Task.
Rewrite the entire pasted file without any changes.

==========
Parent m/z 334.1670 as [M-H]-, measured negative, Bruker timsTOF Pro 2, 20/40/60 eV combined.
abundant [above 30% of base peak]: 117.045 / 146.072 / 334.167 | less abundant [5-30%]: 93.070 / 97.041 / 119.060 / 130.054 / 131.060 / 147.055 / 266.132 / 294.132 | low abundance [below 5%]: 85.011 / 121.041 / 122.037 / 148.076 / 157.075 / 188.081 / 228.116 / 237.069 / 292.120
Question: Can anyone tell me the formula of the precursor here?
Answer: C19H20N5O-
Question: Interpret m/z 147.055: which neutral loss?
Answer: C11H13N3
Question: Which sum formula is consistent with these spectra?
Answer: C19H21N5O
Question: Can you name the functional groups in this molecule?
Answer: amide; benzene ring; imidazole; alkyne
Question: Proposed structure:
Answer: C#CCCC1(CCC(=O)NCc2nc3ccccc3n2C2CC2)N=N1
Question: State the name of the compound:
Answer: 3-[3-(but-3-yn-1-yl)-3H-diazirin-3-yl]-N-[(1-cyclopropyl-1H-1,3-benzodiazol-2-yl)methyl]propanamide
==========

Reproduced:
Parent m/z 334.1670 as [M-H]-, measured negative, Bruker timsTOF Pro 2, 20/40/60 eV combined.
abundant [above 30% of base peak]: 117.045 / 146.072 / 334.167 | less abundant [5-30%]: 93.070 / 97.041 / 119.060 / 130.054 / 131.060 / 147.055 / 266.132 / 294.132 | low abundance [below 5%]: 85.011 / 121.041 / 122.037 / 148.076 / 157.075 / 188.081 / 228.116 / 237.069 / 292.120
Question: Can anyone tell me the formula of the precursor here?
Answer: C19H20N5O-
Question: Interpret m/z 147.055: which neutral loss?
Answer: C11H13N3
Question: Which sum formula is consistent with these spectra?
Answer: C19H21N5O
Question: Can you name the functional groups in this molecule?
Answer: amide; benzene ring; imidazole; alkyne
Question: Proposed structure:
Answer: C#CCCC1(CCC(=O)NCc2nc3ccccc3n2C2CC2)N=N1
Question: State the name of the compound:
Answer: 3-[3-(but-3-yn-1-yl)-3H-diazirin-3-yl]-N-[(1-cyclopropyl-1H-1,3-benzodiazol-2-yl)methyl]propanamide